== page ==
Quantitative equity managers, or quants, have fallen out of favor in recent years, losing popularity almost as quickly as they gained in the aftermath of the dot com bubble. But the current backlash against quants among many investors seems as unwarranted as the confidence investors had in them a decade ago.
“The history of financial markets is replete with humbled investors and the extraordinary success enjoyed by quantitative strategies proved to be short-lived,” says a recent report from risk management and consulting firm Towers Watson, but that doesn’t mean quant strategies are worthless. “We do not subscribe to the belief that traditional quantitative factors have been permanently arbitraged away.”
Quants: AUM rose too quickly
The problem is that quant strategies saw a huge influx in both assets and competition. Since quants use historical data to find opportunities, and quant insights tend to disseminate quickly through the community, the trades became over-crowded and the traders were often unaware of changing macro factors (something plenty of traders are guilty of, to be fair).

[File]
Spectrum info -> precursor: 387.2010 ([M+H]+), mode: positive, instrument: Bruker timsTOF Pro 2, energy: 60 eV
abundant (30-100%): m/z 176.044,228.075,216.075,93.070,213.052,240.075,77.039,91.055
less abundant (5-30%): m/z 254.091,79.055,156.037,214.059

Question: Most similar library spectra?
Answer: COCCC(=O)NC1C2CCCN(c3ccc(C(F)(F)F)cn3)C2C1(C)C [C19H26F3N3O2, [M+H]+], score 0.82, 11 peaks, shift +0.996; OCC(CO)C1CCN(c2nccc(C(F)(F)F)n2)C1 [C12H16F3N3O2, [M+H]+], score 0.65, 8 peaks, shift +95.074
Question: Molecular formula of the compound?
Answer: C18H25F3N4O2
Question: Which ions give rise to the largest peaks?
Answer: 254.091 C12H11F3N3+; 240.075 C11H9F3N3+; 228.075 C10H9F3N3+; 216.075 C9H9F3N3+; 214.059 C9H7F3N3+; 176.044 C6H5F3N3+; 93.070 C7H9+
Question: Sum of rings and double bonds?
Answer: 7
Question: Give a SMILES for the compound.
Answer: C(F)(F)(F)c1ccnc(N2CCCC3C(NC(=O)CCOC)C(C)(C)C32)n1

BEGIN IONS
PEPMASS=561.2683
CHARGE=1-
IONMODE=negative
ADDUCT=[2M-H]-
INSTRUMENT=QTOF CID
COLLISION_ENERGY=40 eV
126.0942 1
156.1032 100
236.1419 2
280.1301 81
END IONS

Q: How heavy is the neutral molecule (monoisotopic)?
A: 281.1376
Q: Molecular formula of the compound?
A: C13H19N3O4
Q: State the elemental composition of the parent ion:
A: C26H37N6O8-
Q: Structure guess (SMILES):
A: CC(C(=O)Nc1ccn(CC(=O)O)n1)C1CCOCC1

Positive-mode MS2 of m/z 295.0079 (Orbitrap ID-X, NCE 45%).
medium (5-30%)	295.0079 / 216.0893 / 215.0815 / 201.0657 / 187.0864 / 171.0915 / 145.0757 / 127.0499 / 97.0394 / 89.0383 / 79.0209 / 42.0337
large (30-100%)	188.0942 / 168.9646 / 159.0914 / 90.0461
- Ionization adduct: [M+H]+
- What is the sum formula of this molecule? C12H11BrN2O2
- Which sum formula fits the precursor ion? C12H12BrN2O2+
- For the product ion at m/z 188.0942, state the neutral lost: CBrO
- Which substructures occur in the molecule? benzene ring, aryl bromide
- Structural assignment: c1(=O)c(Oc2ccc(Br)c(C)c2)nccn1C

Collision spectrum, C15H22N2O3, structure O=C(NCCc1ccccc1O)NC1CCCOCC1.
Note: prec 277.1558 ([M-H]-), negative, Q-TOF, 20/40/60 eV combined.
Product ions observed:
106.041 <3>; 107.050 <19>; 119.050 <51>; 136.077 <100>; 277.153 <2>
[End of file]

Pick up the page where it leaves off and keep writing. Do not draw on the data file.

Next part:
In addition, many quant strategies are based on the idea that value and momentum are opposing investment styles, and that when one of them is underperforming the other should outperform, smoothing out returns. While this may be broadly true, both momentum and value have underperformed until recently, creating an even more challenging investing landscape. The result has been falling returns and asset outflows.
Attributes of a good quant
“We believe there are a few quantitative managers that are ahead of their competitors and can demonstrate credible differentiation in their approach,” says the Towers Watson report.
They recommend looking for quants who take a pragmatic approach to investment decisions, using their models to create a disciplined approach but remaining aware of macro trends and the idiosyncratic factors that could throw off their models. Fee structure is always an important consideration, and Towers Watson has noticed a tendency for quants to charge ambitiously high fees, creating a serious drag on investors’ actual returns. They also recommend avoiding quants with very large AUM, but believe that there are still quant funds worth investing with.
“Everything else being equal, a modest level of assets under management is an advantage. Our view remains that it is easier to deliver alpha with total assets of US$1 billion than it is with, say, US$20 billion.”